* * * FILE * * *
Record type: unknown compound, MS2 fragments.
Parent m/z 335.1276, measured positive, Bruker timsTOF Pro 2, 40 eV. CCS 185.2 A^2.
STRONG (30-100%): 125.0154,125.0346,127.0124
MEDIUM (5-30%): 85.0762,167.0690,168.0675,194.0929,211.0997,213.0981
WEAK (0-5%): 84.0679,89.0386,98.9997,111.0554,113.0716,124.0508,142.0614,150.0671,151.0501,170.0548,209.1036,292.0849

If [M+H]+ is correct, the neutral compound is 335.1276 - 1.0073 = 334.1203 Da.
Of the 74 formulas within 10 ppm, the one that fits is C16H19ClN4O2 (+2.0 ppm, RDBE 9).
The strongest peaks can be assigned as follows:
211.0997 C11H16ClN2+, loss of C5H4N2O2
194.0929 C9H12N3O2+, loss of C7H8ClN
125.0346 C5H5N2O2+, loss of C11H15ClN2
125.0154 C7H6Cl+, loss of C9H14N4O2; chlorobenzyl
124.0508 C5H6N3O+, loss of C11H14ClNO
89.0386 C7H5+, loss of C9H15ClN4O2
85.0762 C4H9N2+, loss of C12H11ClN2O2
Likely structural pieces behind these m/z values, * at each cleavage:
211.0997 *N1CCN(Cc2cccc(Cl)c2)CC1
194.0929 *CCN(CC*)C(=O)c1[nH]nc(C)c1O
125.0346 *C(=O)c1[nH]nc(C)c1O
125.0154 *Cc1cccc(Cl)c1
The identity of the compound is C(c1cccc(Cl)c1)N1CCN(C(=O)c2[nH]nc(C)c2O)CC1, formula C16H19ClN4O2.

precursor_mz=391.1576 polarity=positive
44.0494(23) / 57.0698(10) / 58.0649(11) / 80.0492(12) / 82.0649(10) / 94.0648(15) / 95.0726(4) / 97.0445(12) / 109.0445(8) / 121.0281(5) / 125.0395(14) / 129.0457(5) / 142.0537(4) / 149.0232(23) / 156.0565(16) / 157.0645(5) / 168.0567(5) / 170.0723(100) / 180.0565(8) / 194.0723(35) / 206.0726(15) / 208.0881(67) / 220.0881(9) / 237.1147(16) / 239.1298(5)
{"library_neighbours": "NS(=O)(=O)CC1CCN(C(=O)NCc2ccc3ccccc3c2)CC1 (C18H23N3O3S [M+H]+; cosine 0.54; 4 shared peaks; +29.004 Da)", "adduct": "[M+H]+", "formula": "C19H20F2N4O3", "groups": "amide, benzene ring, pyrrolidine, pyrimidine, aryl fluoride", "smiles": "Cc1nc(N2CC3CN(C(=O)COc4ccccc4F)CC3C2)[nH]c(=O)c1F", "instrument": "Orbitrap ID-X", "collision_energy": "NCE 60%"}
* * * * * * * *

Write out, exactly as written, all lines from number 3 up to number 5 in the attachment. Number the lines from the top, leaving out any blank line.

STRONG (30-100%): 125.0154,125.0346,127.0124
MEDIUM (5-30%): 85.0762,167.0690,168.0675,194.0929,211.0997,213.0981
WEAK (0-5%): 84.0679,89.0386,98.9997,111.0554,113.0716,124.0508,142.0614,150.0671,151.0501,170.0548,209.1036,292.0849